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Fish Shellfish Immunol. 2003 Aug;15(2):129-44.

Apoptosis of sea bass (Dicentrarchus labrax L.) neutrophils and macrophages induced by experimental infection with Photobacterium damselae subsp. piscicida.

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Institute for Molecular and Cell Biology, Rua do Campo Alegre 823, 4150-180, Porto, Portugal.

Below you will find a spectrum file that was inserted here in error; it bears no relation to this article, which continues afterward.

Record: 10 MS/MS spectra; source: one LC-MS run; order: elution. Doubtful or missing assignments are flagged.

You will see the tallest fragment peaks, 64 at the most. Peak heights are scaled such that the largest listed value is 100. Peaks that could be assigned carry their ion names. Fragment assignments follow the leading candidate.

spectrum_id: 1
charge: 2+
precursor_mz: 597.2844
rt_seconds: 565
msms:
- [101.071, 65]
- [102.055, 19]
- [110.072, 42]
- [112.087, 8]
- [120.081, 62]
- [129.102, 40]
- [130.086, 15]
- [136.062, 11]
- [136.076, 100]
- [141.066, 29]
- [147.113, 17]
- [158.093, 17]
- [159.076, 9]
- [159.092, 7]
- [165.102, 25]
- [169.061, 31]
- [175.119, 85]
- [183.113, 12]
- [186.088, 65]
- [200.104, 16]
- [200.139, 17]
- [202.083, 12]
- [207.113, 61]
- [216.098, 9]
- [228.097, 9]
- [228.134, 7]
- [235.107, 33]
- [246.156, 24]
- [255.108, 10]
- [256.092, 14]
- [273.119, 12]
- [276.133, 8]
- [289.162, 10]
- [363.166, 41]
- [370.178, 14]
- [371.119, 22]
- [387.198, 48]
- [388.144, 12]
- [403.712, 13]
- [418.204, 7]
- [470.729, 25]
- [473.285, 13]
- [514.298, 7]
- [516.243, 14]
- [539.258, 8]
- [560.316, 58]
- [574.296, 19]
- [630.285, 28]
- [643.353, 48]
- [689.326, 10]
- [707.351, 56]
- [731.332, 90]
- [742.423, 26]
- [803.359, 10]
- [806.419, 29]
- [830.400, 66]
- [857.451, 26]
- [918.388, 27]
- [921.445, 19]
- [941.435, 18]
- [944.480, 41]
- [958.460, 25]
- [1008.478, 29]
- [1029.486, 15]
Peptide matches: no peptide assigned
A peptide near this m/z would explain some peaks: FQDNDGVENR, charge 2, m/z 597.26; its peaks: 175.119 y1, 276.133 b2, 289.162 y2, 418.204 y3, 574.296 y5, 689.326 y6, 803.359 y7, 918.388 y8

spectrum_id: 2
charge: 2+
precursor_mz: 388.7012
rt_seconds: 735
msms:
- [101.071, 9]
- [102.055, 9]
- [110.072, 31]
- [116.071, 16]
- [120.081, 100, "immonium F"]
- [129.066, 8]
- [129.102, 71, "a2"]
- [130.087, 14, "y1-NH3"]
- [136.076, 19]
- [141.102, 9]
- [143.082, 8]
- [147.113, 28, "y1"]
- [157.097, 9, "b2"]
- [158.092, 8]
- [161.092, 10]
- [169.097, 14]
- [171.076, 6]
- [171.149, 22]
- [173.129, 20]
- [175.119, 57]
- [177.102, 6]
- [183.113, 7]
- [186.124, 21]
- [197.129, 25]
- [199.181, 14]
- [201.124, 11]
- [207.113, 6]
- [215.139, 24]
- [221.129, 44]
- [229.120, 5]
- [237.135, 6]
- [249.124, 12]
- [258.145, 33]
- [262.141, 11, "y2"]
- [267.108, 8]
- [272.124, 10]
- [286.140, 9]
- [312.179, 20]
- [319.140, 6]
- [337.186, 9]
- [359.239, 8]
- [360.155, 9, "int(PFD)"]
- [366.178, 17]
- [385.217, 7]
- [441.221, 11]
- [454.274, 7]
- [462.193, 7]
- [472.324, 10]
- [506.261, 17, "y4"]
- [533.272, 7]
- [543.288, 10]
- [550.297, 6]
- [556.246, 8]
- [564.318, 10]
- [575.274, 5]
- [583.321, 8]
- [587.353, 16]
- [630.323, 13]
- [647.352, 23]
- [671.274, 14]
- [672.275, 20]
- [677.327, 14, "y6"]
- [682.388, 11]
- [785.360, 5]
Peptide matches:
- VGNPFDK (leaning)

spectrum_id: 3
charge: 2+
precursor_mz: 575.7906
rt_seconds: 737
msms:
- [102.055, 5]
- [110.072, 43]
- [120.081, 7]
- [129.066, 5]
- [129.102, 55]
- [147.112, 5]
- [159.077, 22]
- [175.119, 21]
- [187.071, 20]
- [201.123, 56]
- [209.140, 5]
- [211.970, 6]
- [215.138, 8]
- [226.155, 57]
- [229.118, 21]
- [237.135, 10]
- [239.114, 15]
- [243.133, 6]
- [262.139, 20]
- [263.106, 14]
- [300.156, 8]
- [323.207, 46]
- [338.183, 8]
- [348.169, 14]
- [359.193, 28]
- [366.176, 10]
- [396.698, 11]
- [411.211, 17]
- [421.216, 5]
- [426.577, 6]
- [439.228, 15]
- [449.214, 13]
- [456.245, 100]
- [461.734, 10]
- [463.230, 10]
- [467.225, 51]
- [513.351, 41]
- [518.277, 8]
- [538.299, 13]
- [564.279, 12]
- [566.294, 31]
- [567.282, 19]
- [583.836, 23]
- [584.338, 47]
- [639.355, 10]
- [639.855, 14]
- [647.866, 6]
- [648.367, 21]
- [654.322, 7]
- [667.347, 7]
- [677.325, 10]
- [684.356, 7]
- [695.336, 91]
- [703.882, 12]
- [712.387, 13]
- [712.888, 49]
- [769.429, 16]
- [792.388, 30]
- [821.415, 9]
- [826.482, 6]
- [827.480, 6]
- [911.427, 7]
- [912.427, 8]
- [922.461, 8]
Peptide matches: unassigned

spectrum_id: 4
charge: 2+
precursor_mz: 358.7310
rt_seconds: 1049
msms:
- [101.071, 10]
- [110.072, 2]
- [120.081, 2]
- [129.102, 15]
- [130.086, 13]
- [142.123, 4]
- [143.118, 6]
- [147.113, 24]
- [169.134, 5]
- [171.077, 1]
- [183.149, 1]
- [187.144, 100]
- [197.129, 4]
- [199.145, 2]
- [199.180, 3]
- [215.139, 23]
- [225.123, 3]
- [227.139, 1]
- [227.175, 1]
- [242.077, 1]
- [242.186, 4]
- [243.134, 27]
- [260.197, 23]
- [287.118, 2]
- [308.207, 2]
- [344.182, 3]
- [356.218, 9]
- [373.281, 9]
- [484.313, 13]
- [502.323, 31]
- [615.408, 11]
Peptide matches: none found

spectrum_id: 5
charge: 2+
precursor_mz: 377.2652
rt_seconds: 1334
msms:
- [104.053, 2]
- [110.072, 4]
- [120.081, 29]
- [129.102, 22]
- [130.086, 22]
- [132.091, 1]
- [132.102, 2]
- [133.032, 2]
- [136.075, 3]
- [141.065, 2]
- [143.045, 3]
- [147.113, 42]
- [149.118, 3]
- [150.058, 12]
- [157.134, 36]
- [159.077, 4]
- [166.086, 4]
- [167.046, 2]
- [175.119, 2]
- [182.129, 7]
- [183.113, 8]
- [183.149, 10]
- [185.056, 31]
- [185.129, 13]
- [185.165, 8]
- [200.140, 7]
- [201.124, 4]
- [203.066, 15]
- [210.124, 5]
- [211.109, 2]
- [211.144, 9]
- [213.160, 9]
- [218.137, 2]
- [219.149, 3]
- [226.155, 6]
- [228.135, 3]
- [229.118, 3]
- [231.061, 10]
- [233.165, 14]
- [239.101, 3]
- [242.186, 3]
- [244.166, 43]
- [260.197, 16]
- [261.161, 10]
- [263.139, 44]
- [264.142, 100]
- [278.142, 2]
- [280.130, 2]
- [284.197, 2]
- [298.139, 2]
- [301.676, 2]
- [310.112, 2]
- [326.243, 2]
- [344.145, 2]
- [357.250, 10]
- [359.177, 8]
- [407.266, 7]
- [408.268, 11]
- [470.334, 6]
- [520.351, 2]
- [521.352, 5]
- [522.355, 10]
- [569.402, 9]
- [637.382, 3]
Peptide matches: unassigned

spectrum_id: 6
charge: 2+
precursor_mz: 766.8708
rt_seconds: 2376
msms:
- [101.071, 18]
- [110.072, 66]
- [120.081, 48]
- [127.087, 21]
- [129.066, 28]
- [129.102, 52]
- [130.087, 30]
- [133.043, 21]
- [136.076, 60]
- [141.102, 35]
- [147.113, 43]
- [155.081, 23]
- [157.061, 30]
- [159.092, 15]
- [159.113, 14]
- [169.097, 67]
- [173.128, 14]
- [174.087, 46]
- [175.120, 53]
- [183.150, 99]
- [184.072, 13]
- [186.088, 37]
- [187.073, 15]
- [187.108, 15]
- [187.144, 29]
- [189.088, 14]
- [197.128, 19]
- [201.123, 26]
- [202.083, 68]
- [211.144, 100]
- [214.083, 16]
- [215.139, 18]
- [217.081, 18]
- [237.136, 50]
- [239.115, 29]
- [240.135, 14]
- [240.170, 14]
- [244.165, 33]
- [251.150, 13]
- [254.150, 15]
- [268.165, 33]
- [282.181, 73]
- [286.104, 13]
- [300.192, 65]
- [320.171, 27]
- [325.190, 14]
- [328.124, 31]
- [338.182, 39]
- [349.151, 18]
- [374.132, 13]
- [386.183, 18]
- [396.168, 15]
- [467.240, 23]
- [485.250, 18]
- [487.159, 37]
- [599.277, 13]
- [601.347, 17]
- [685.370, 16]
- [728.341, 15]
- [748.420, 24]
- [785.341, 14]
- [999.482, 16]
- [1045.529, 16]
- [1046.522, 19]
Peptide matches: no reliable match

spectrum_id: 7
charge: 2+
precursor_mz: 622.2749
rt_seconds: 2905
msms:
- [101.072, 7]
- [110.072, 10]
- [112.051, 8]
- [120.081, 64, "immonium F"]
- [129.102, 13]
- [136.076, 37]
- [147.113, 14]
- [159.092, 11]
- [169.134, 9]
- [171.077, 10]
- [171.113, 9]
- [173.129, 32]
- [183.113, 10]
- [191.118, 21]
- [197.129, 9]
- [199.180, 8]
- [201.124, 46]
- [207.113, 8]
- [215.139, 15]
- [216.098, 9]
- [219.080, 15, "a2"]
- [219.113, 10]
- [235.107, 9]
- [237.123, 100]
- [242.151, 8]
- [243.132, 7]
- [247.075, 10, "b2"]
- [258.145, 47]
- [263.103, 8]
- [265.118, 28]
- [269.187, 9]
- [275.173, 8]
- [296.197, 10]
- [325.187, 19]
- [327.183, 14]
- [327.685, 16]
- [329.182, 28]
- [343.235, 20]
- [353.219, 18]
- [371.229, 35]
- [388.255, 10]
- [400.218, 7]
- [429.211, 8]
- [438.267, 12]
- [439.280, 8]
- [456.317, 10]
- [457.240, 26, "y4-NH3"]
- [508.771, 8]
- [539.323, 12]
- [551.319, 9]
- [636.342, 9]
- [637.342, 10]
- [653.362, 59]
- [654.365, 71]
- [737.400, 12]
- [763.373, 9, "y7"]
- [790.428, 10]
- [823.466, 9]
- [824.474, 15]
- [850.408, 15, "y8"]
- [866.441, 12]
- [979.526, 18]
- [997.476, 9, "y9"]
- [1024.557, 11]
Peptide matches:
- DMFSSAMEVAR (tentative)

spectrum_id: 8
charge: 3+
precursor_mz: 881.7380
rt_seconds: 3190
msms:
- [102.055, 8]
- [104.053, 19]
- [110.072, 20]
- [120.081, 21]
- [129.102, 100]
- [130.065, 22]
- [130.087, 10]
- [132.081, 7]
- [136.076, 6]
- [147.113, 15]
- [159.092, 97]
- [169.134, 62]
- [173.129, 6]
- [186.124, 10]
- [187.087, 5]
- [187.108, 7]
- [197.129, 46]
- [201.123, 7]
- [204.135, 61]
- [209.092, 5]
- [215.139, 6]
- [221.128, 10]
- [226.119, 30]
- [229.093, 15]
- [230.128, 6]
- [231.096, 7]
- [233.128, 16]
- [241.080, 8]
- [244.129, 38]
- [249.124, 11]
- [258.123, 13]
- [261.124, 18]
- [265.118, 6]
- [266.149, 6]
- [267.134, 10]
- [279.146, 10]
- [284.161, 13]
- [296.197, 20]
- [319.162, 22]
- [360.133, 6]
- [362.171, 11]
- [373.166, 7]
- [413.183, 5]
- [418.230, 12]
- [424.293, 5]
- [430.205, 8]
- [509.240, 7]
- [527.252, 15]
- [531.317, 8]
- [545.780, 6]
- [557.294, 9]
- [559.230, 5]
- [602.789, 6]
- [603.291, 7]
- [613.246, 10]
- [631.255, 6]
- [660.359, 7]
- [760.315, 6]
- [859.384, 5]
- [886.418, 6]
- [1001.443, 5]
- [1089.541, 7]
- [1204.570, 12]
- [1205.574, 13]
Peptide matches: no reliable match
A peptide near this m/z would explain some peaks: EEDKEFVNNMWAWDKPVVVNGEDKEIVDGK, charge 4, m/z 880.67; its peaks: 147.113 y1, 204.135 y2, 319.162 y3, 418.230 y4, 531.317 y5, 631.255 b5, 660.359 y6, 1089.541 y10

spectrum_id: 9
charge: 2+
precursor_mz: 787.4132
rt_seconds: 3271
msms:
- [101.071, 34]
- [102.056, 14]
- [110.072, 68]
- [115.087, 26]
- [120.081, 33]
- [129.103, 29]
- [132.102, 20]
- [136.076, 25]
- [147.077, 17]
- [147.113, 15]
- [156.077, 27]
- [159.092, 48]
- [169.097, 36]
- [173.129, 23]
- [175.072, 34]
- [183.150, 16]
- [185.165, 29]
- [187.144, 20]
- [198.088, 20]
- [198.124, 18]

The infection of sea bass (Dicentrarchus labrax L.) by intraperitoneal (i.p.) injection of the agent of fish pasteurellosis Photobacterium damselae subsp. piscicida resulted in the apoptosis of peritoneal neutrophils and macrophages. All the eight virulent and none of the two non-virulent strains tested exhibited apoptogenic activity. A secreted bacterial protein(s) is a likely candidate as the factor(s) responsible for this activity, since no apoptosis was induced by i.p. injected UV-killed virulent strains and the virulent culture supernatants exhibited a thermo-labile apoptogenic activity identical to that of live bacteria. The apoptotic process was characterized by the occurrence of DNA fragmentation detected by terminal deoxynucleotidyltransferase-mediated dUTP nick end labeling (TUNEL) staining and DNA electrophoresis, and of typical ultrastructural alterations namely cell shrinkage, chromatin condensation, nuclear fragmentation and production of blebs with shedding of apoptotic bodies. In the apoptotic process induced by lethal doses of virulent bacteria or culture supernatants both peritoneal macrophages and neutrophils were extensively affected, the majority of these cells being apoptotic and reaching values around 10(7)per peritoneal cavity for each cell type at 24h post-injection. Moreover, the number of non-apoptotic macrophages was always below the initial number in the resting peritoneal cavity. Since macrophages are key cells in the elimination of both bacteria and apoptotic moribund cells and apoptotic bodies, the induction by Ph. damselae subsp. piscicida of simultaneous macrophage and neutrophil apoptosis results, on the one hand, in the destruction of the two phagocytic cell types involved in the restriction of multiplication of the bacteria and, on the other hand, in the uncontrolled progression of the apoptotic process towards secondary necrosis and eventual lysis of high numbers of moribund neutrophils and of neutrophilic apoptotic bodies, with the consequent extensive release of their highly cytotoxic components. Abundant apoptotic cells were also seen in sections of head-kidney from fish dying from experimental pasteurellosis. In contrast, no apoptosis was seen in vitro after the treatment with virulent culture supernatants of sea bass head-kidney macrophage cultures or after the treatment ex vivo of peritoneal exudate leukocytes with virulent bacteria or culture supernatants. The apoptotic process described here appears as a novel and very powerful microbial pathogenic strategy.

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